To grandmother’s car we go

The Detroit bailout: it ain't over, don't be surprised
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To celebrate my grandmother’s 90th birthday, she decided to buy herself a new car. I can definitely see where I get some of my genes. She is older than the company that built her 2000 Camry, and she’s still a good driver (granted she no longer uses the interstate, and every time one of her friends yells “Road Trip!” she pretends to forget where she put the car keys.)

Because I earn a living by talking about cars, and I’m sure I am her favorite grandson, I was going to take the lead in finding a new Grammy-friendly ride. A new Camry was going to the top of my list, until I looked at the parking lots around her senior development. I noticed a distinct trend towards Toyota’s mid-sized sedan.

Grammy tells a story where she was recently at the social hall in her development. While she was waiting for a canasta game to begin, someone came in a said, “Whoever owns the Camry, please move it, or it will be towed.” It looked like half the hall’s Metamucil kicked in all at once, as the place cleared for everyone to go check on his/her car.

So now in my mind the Toyota is no longer a sure-thing for someone as distinguished for my grandmother. Now that it’s open for debate, I’m wondering what will the seniors of the future be driving? Until I get my answer (please help), I’m going to try and understand this situation a little better…

To grandmother's car we go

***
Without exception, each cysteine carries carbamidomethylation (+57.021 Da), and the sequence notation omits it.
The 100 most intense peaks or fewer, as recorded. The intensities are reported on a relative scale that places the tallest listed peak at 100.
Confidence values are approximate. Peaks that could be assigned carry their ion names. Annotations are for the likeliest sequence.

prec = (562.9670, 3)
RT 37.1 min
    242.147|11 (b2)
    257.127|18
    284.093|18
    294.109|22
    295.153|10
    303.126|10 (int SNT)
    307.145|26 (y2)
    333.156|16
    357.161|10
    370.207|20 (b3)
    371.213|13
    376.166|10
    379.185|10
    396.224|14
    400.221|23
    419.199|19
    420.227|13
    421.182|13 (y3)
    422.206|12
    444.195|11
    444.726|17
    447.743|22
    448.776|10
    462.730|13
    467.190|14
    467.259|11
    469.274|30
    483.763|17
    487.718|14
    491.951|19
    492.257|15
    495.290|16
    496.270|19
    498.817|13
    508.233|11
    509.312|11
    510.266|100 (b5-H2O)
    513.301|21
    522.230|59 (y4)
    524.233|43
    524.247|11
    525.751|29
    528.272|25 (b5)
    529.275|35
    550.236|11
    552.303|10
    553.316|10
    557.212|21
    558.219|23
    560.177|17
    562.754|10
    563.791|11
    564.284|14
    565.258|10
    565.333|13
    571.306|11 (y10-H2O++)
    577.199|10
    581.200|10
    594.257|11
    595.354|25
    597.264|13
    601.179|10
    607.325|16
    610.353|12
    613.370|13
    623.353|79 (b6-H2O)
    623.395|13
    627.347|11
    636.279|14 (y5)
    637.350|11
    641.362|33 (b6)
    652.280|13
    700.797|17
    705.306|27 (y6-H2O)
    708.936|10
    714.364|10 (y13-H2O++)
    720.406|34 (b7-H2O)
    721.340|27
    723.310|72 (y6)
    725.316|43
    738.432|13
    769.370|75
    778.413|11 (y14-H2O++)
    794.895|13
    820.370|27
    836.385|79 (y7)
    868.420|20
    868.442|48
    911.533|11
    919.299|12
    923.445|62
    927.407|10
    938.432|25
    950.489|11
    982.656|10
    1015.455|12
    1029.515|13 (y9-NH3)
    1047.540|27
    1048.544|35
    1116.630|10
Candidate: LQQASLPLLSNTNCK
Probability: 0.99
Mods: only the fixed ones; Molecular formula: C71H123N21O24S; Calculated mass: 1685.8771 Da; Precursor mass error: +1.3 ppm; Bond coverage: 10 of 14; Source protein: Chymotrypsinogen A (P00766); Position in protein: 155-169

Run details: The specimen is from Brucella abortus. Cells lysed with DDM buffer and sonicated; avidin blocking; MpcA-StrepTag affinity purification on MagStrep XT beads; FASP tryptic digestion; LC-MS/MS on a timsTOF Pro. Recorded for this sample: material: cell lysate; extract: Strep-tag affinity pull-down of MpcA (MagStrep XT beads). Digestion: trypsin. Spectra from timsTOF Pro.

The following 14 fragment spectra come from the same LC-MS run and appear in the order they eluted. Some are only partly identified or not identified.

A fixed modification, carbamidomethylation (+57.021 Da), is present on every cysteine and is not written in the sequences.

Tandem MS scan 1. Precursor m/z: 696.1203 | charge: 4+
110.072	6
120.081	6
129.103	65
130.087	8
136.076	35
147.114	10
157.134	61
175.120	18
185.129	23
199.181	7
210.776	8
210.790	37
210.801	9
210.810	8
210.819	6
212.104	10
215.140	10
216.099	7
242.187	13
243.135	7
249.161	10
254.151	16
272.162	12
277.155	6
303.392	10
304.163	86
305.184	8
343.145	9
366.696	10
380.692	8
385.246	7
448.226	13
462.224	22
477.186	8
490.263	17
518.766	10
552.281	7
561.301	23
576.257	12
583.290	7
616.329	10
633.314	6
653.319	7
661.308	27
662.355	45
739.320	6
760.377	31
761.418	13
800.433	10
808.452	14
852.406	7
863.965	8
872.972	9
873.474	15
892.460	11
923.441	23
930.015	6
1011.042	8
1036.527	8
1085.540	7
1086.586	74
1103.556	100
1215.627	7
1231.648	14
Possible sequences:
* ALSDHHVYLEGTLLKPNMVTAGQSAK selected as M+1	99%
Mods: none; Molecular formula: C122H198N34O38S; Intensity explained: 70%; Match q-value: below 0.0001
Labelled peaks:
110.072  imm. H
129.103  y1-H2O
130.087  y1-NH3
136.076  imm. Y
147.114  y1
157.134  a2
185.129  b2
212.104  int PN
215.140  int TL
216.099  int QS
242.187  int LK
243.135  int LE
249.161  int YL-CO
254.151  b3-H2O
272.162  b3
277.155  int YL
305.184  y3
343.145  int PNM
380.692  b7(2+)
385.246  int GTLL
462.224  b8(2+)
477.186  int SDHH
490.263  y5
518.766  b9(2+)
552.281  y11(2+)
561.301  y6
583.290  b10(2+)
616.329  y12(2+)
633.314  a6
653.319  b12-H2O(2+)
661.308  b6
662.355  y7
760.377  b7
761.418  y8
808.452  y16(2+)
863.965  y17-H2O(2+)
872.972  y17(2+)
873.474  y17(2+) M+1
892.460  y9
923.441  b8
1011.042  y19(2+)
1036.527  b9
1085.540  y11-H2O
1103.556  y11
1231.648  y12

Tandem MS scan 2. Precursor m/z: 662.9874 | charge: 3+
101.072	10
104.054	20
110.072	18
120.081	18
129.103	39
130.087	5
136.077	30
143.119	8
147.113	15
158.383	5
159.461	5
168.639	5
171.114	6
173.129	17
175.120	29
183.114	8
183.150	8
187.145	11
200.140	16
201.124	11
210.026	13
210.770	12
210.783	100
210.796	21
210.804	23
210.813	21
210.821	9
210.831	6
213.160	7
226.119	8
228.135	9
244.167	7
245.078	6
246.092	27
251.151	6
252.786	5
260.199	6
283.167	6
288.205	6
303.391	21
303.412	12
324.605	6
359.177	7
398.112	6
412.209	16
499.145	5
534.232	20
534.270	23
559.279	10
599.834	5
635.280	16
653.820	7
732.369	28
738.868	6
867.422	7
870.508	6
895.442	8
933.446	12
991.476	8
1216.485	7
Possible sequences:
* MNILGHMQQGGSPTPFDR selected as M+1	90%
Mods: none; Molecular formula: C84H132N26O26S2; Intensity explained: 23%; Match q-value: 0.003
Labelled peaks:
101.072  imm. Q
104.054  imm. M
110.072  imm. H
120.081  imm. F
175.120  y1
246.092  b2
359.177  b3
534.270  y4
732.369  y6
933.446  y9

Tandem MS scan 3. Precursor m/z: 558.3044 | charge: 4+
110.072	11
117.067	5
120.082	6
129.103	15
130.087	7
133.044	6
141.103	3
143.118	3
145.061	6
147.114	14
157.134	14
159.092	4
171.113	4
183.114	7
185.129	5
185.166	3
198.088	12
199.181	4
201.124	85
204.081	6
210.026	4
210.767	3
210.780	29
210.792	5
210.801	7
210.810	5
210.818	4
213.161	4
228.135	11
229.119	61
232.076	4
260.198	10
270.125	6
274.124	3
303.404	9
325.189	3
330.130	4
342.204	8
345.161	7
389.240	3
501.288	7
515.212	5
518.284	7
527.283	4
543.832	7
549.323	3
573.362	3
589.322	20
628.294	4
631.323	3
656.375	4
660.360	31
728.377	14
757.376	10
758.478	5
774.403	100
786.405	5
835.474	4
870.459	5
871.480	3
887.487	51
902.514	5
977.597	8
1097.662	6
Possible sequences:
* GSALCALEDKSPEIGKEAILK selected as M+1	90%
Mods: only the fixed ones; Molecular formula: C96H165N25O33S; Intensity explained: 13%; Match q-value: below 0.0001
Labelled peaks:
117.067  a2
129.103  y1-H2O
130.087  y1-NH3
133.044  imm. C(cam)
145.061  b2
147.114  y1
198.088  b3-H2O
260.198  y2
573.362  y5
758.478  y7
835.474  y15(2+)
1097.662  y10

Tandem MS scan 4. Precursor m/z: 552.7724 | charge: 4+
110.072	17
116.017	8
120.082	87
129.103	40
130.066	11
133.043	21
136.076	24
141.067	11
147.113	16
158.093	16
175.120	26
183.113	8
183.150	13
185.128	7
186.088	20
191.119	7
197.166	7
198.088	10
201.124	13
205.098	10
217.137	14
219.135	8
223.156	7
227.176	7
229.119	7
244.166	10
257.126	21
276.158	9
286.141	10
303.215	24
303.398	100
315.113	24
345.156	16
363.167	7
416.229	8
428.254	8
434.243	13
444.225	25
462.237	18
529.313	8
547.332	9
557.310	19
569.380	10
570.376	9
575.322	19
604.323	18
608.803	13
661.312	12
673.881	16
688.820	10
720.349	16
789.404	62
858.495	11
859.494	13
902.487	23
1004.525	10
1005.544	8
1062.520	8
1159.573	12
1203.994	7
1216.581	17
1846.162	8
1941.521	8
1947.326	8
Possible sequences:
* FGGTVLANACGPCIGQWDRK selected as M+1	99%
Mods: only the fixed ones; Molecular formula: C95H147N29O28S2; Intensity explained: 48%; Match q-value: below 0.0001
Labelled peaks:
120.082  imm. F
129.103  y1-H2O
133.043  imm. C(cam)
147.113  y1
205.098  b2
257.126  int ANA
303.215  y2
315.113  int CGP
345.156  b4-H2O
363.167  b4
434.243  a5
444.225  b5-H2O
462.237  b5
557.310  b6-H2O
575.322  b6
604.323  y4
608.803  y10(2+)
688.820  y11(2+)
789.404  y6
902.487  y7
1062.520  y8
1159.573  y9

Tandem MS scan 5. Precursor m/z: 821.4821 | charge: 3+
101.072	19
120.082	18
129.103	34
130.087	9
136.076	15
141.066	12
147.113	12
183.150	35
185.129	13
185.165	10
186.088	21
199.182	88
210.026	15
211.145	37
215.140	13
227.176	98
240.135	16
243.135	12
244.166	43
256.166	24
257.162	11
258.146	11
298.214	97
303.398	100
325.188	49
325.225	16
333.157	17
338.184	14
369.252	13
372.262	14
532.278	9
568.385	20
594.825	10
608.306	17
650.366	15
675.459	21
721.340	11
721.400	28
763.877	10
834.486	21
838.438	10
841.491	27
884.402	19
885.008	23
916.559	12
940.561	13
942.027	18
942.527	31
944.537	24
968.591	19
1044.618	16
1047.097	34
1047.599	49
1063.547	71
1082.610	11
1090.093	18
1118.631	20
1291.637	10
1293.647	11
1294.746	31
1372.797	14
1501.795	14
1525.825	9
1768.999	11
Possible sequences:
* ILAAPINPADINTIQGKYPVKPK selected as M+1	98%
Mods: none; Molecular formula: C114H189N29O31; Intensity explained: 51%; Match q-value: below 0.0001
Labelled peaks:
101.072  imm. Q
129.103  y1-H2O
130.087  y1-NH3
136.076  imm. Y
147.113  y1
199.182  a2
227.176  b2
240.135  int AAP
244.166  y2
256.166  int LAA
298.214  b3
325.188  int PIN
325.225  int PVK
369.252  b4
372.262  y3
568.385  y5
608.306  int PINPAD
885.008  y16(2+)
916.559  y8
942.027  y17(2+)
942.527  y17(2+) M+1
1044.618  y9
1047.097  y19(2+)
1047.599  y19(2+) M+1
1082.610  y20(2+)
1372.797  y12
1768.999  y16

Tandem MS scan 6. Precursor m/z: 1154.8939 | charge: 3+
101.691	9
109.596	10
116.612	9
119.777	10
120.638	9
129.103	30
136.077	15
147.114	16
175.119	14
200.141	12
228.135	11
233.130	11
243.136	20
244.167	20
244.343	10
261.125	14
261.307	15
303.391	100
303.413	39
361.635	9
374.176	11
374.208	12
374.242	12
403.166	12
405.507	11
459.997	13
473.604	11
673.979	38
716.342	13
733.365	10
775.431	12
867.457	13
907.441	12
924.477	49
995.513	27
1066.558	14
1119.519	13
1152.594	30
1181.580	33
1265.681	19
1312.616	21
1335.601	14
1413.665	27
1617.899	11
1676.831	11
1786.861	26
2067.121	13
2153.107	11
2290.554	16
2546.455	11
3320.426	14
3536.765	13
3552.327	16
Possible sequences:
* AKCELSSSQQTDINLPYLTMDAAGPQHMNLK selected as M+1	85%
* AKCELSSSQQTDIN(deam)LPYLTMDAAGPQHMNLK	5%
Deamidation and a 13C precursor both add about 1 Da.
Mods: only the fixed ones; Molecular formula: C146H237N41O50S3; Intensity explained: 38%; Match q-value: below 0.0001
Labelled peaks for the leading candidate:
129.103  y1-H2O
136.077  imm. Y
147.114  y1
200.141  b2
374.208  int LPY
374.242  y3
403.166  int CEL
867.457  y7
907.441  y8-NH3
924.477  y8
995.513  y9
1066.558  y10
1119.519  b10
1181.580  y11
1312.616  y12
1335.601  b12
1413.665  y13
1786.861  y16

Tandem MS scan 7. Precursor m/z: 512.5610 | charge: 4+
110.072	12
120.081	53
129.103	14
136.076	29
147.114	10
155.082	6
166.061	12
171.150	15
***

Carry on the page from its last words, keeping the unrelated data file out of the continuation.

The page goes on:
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For starters, how did Toyota get this odd honor? In general, Toyota is having a problem with its average buyer age creeping up. The Camry has a lot to do with it for two reasons, both of which have to do with the second generation (1986-1990) and third generation Camrys (1991-1996). These cars offered something that looked a little different than the standard sedan at the time and were dead-on reliable. So the Camry became the benchmark in the family sedan category. Because everyone wanted to imitate the Camry, its styling went from distinct to ubiquitous. The Camry fans who had teenagers in the mid-90s are now the retirees and/or they have spread the Camry love to their parents.

Another look around the parking lots at my grandmother’s place revealed a second truth. My grandmother is actually a two-time offender for being part of the community’s status quo.

To grandmother's car we go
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She traded in a 1991 Mercury Grand Marques to get her Camry, and from what I can see this looks like the Mercury held the previous title of “most likely to be lost at the south Florida grocery store”. Most of the cars older than 1999 seem to be a Grand Marques, which is a new key to figuring out the future retiree car.

The ideal car for many of these people to float off into retirement would have been a large Cadillac or Lincoln, but it was either too expensive or too flashy. In step the cars for Buick and Mercury. They provided the same luxury but at a smaller price point, and you’re not telling the world how much someone overpaid to buy the family home back up North.